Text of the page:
A fortified visita of Mission Espada, founded 1731 in San Antonio.
Situated near Paso de las Mujeres ("Crossing of the Women"), an important ford on the San Antonio River, known to most parties obliged to travel between Mexico and San Antonio. Meadowland along the river and near the crossing was used to pasture cattle owned by Mission Espada. Indians under Espada's protection were kept here to herd the cattle. For the care of souls of the herdsmen, a chapel was built.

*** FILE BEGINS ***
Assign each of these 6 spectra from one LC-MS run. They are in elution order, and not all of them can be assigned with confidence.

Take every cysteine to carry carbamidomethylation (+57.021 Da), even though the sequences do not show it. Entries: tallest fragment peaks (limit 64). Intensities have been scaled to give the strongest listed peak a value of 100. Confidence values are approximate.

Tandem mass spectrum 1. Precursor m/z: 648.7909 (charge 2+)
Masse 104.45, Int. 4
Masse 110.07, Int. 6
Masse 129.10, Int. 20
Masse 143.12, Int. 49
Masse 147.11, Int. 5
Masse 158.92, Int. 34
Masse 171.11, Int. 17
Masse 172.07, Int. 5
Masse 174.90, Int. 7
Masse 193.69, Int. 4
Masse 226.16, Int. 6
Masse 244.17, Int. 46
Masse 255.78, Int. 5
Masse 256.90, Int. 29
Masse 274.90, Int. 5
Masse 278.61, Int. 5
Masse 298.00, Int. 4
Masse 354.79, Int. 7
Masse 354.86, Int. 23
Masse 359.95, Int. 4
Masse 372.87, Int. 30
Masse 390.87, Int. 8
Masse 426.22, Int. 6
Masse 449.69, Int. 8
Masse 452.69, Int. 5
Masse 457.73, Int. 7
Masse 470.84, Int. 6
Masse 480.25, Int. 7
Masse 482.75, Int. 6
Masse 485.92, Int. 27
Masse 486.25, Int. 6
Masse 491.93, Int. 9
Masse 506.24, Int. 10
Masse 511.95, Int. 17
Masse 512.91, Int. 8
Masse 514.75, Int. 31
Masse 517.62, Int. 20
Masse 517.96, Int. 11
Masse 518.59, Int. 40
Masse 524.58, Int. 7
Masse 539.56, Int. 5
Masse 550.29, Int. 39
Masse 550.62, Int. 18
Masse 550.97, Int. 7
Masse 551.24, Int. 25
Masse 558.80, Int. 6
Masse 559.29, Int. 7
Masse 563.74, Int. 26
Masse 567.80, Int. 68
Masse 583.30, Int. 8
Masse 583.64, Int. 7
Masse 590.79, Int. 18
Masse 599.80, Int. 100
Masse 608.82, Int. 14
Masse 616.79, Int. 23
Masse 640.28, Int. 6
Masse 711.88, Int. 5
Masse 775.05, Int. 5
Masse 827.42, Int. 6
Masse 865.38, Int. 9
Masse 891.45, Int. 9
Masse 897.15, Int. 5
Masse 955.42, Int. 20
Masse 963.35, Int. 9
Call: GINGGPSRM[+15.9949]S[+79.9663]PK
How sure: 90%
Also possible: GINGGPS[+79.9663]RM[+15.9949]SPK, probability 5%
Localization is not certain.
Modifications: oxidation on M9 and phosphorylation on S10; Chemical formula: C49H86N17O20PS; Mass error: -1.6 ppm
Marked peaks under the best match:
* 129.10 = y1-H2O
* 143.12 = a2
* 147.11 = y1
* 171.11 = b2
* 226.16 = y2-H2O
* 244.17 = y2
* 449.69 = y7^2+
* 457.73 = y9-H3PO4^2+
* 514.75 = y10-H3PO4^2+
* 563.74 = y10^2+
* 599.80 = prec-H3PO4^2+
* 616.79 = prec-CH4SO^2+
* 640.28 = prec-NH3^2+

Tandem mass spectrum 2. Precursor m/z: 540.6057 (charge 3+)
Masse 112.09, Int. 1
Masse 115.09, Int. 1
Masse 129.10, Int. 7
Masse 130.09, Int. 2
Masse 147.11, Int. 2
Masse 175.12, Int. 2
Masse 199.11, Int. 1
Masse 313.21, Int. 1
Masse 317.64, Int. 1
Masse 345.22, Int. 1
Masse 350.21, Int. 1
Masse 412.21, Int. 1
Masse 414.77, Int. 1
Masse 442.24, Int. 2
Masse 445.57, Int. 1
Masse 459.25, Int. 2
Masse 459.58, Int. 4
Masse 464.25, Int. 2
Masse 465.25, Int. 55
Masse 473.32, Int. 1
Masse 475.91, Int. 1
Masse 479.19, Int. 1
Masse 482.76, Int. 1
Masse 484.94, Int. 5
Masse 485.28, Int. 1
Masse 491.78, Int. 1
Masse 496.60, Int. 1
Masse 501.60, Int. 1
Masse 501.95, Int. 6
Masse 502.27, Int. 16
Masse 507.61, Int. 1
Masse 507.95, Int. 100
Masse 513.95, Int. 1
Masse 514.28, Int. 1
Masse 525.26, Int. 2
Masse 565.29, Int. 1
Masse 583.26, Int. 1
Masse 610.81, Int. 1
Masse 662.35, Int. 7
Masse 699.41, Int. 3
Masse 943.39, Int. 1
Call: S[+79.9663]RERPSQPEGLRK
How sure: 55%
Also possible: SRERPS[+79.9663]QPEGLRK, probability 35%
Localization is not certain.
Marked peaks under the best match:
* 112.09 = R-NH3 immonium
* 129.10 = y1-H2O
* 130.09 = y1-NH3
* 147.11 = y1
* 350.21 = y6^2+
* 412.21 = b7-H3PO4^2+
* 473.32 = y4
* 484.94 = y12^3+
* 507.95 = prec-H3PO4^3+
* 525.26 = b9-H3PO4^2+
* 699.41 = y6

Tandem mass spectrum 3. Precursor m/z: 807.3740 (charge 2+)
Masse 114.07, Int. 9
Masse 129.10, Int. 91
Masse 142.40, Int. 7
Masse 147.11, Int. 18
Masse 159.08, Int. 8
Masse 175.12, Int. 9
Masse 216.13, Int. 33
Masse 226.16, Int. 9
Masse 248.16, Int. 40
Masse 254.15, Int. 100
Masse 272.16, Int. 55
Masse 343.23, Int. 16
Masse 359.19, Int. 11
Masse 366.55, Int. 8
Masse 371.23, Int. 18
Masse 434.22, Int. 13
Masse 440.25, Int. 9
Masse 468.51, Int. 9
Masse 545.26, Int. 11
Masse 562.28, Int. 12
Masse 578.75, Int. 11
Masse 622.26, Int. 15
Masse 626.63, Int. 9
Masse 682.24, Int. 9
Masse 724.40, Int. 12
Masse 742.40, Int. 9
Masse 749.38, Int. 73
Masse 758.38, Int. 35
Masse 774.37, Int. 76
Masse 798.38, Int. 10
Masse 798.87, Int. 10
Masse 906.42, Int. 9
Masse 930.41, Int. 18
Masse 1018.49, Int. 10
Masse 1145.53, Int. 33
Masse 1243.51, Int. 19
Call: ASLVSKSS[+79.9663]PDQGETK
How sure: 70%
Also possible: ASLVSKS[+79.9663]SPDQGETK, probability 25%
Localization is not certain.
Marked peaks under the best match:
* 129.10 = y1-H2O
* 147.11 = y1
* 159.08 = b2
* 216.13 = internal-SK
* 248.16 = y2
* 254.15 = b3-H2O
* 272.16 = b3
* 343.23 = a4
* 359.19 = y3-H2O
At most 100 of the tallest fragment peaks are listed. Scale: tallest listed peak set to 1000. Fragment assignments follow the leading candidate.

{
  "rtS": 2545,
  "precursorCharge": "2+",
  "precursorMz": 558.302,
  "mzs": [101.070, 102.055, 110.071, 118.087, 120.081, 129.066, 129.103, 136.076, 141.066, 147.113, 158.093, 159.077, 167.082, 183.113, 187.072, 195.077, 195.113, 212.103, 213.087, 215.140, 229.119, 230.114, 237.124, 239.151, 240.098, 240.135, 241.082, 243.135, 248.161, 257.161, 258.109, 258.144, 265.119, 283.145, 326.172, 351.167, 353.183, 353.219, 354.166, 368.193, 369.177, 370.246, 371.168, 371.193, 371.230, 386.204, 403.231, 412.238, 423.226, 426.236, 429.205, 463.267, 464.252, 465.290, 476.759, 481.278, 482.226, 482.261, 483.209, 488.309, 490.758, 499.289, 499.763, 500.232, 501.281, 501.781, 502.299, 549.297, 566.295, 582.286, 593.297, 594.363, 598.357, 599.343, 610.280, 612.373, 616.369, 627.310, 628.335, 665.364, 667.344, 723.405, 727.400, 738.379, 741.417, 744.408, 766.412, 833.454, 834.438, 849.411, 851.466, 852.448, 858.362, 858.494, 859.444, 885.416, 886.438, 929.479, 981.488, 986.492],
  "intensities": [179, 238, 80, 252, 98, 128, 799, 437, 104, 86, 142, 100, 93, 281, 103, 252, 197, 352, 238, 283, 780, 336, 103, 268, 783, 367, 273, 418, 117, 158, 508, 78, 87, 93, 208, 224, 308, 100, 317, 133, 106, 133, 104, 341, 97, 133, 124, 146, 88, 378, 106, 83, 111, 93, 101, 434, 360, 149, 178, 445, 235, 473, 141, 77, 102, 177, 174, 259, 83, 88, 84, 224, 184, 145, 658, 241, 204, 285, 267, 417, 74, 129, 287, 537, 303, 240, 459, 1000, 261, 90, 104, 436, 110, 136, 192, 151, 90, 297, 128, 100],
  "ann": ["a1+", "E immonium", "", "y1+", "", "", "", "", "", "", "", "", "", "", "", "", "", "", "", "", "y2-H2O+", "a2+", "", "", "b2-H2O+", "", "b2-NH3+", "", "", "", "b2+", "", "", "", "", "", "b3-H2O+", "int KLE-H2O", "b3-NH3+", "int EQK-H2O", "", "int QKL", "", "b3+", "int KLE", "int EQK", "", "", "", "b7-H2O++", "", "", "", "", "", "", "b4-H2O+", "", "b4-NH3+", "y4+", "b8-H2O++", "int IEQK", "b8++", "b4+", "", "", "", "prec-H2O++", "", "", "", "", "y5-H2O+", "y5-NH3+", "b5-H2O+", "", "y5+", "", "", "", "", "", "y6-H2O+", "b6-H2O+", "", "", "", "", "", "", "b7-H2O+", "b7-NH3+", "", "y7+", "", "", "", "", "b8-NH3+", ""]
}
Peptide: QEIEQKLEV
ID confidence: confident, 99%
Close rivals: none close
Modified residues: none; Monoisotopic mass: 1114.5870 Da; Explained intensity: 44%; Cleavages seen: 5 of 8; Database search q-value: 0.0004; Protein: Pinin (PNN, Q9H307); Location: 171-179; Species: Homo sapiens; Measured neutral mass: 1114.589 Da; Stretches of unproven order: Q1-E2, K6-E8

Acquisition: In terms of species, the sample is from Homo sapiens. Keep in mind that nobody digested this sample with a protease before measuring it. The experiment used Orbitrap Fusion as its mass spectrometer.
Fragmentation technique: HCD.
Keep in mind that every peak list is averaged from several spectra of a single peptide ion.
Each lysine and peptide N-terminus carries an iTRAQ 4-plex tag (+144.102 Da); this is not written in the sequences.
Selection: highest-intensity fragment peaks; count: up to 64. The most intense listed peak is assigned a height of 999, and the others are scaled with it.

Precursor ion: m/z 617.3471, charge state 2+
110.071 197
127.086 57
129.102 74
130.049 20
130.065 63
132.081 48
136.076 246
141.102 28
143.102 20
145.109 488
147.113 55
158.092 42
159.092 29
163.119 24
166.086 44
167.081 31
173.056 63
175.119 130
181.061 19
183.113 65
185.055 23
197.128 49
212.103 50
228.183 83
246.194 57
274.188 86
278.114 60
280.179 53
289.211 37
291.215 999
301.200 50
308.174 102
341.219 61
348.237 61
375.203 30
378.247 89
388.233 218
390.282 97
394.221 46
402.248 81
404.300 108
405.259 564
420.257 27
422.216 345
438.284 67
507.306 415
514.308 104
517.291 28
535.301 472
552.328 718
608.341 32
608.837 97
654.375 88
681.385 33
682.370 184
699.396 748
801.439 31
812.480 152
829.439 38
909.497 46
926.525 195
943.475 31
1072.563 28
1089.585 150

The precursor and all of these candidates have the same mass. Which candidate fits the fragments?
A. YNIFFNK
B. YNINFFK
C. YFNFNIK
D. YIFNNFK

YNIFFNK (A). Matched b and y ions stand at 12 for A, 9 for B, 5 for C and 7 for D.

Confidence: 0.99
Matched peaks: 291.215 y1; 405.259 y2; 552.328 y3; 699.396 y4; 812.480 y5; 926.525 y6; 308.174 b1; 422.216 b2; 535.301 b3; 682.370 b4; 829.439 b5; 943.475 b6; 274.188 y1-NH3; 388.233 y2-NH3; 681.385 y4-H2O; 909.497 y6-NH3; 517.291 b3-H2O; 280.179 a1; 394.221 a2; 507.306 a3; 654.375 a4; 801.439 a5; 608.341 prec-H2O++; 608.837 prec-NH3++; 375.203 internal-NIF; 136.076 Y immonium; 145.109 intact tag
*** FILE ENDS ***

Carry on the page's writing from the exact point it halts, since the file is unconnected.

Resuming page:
The 1895 guide, "San Antonio at a Glance," described the Old Cabras site as a 2-acre, diamond-shaped lot with bastions at each end. After secularization of the missions in 1794, lands here were owned by one of the descendants of Spain's colonists from the Canary Islands, Ignacio Calvillo. In turn, the Cabras site was inherited by Calvillo's flamboyant daughter, Dona Maria Del Carmen (born in 1765). Noted for her independent spirit, she forsook her husband, Gavino Delgado, and personally managed the ranch, her long black hair flying in the wind as she rode a great white horse. She kept down Indian troubles by paying tribute in beef. In her time and for a century afterward Old Mission Cabras remained in use for rites of the church. (1970)